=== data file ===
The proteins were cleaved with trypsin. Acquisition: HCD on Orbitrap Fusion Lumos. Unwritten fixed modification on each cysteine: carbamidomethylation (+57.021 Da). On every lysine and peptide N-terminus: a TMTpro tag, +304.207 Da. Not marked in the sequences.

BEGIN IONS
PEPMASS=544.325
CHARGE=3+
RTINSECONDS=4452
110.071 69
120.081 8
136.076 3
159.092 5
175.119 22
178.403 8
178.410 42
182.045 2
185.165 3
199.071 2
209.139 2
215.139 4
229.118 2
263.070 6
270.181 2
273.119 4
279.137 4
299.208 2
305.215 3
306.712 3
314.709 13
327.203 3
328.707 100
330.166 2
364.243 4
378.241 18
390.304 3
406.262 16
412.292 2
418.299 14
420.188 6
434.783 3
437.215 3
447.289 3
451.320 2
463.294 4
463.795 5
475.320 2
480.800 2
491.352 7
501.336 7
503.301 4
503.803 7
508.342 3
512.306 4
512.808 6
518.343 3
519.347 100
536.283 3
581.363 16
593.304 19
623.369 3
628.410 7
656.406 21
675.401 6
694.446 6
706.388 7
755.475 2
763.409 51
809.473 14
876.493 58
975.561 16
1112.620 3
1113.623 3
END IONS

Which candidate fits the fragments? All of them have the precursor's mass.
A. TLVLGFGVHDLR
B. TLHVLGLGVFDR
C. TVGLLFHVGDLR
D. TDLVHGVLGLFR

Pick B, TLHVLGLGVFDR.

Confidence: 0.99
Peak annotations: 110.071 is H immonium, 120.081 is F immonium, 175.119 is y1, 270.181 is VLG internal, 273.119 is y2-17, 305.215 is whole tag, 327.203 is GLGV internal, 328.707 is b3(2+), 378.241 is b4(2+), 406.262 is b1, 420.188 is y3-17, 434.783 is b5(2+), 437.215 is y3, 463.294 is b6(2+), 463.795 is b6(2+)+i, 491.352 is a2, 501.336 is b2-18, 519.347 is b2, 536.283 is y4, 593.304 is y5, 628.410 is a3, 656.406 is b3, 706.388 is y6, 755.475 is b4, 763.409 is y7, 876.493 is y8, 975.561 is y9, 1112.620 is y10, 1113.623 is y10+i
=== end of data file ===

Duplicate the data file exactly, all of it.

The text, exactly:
The proteins were cleaved with trypsin. Acquisition: HCD on Orbitrap Fusion Lumos. Unwritten fixed modification on each cysteine: carbamidomethylation (+57.021 Da). On every lysine and peptide N-terminus: a TMTpro tag, +304.207 Da. Not marked in the sequences.

BEGIN IONS
PEPMASS=544.325
CHARGE=3+
RTINSECONDS=4452
110.071 69
120.081 8
136.076 3
159.092 5
175.119 22
178.403 8
178.410 42
182.045 2
185.165 3
199.071 2
209.139 2
215.139 4
229.118 2
263.070 6
270.181 2
273.119 4
279.137 4
299.208 2
305.215 3
306.712 3
314.709 13
327.203 3
328.707 100
330.166 2
364.243 4
378.241 18
390.304 3
406.262 16
412.292 2
418.299 14
420.188 6
434.783 3
437.215 3
447.289 3
451.320 2
463.294 4
463.795 5
475.320 2
480.800 2
491.352 7
501.336 7
503.301 4
503.803 7
508.342 3
512.306 4
512.808 6
518.343 3
519.347 100
536.283 3
581.363 16
593.304 19
623.369 3
628.410 7
656.406 21
675.401 6
694.446 6
706.388 7
755.475 2
763.409 51
809.473 14
876.493 58
975.561 16
1112.620 3
1113.623 3
END IONS

Which candidate fits the fragments? All of them have the precursor's mass.
A. TLVLGFGVHDLR
B. TLHVLGLGVFDR
C. TVGLLFHVGDLR
D. TDLVHGVLGLFR

Pick B, TLHVLGLGVFDR.

Confidence: 0.99
Peak annotations: 110.071 is H immonium, 120.081 is F immonium, 175.119 is y1, 270.181 is VLG internal, 273.119 is y2-17, 305.215 is whole tag, 327.203 is GLGV internal, 328.707 is b3(2+), 378.241 is b4(2+), 406.262 is b1, 420.188 is y3-17, 434.783 is b5(2+), 437.215 is y3, 463.294 is b6(2+), 463.795 is b6(2+)+i, 491.352 is a2, 501.336 is b2-18, 519.347 is b2, 536.283 is y4, 593.304 is y5, 628.410 is a3, 656.406 is b3, 706.388 is y6, 755.475 is b4, 763.409 is y7, 876.493 is y8, 975.561 is y9, 1112.620 is y10, 1113.623 is y10+i